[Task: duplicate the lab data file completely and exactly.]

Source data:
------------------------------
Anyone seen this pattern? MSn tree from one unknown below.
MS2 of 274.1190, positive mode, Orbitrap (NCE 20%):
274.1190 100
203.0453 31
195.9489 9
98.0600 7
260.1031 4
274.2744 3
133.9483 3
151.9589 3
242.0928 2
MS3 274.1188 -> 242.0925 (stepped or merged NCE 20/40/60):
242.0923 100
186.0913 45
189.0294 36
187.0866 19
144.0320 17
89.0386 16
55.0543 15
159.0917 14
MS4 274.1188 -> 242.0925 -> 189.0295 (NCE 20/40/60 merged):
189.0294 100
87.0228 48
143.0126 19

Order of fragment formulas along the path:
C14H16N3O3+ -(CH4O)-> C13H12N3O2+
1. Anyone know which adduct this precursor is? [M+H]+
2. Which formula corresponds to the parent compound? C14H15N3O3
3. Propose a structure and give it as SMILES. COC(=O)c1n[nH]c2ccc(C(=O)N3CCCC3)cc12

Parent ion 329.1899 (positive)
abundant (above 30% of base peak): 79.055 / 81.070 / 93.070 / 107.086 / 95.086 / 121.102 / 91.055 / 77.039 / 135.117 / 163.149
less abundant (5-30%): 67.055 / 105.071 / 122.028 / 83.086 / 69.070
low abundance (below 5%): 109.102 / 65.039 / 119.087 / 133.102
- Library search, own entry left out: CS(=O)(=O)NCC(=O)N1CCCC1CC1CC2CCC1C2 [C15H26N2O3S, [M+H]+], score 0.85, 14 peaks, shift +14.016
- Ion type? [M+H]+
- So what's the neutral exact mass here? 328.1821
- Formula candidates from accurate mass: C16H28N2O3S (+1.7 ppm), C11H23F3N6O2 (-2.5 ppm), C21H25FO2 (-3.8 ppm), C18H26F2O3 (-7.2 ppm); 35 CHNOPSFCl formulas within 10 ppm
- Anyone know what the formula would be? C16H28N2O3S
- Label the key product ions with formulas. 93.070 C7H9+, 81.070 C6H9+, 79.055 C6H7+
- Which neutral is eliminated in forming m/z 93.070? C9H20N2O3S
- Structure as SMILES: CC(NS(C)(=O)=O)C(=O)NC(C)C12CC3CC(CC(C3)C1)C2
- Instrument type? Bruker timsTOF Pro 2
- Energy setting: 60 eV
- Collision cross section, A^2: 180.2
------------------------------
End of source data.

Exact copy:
Anyone seen this pattern? MSn tree from one unknown below.
MS2 of 274.1190, positive mode, Orbitrap (NCE 20%):
274.1190 100
203.0453 31
195.9489 9
98.0600 7
260.1031 4
274.2744 3
133.9483 3
151.9589 3
242.0928 2
MS3 274.1188 -> 242.0925 (stepped or merged NCE 20/40/60):
242.0923 100
186.0913 45
189.0294 36
187.0866 19
144.0320 17
89.0386 16
55.0543 15
159.0917 14
MS4 274.1188 -> 242.0925 -> 189.0295 (NCE 20/40/60 merged):
189.0294 100
87.0228 48
143.0126 19

Order of fragment formulas along the path:
C14H16N3O3+ -(CH4O)-> C13H12N3O2+
1. Anyone know which adduct this precursor is? [M+H]+
2. Which formula corresponds to the parent compound? C14H15N3O3
3. Propose a structure and give it as SMILES. COC(=O)c1n[nH]c2ccc(C(=O)N3CCCC3)cc12

Parent ion 329.1899 (positive)
abundant (above 30% of base peak): 79.055 / 81.070 / 93.070 / 107.086 / 95.086 / 121.102 / 91.055 / 77.039 / 135.117 / 163.149
less abundant (5-30%): 67.055 / 105.071 / 122.028 / 83.086 / 69.070
low abundance (below 5%): 109.102 / 65.039 / 119.087 / 133.102
- Library search, own entry left out: CS(=O)(=O)NCC(=O)N1CCCC1CC1CC2CCC1C2 [C15H26N2O3S, [M+H]+], score 0.85, 14 peaks, shift +14.016
- Ion type? [M+H]+
- So what's the neutral exact mass here? 328.1821
- Formula candidates from accurate mass: C16H28N2O3S (+1.7 ppm), C11H23F3N6O2 (-2.5 ppm), C21H25FO2 (-3.8 ppm), C18H26F2O3 (-7.2 ppm); 35 CHNOPSFCl formulas within 10 ppm
- Anyone know what the formula would be? C16H28N2O3S
- Label the key product ions with formulas. 93.070 C7H9+, 81.070 C6H9+, 79.055 C6H7+
- Which neutral is eliminated in forming m/z 93.070? C9H20N2O3S
- Structure as SMILES: CC(NS(C)(=O)=O)C(=O)NC(C)C12CC3CC(CC(C3)C1)C2
- Instrument type? Bruker timsTOF Pro 2
- Energy setting: 60 eV
- Collision cross section, A^2: 180.2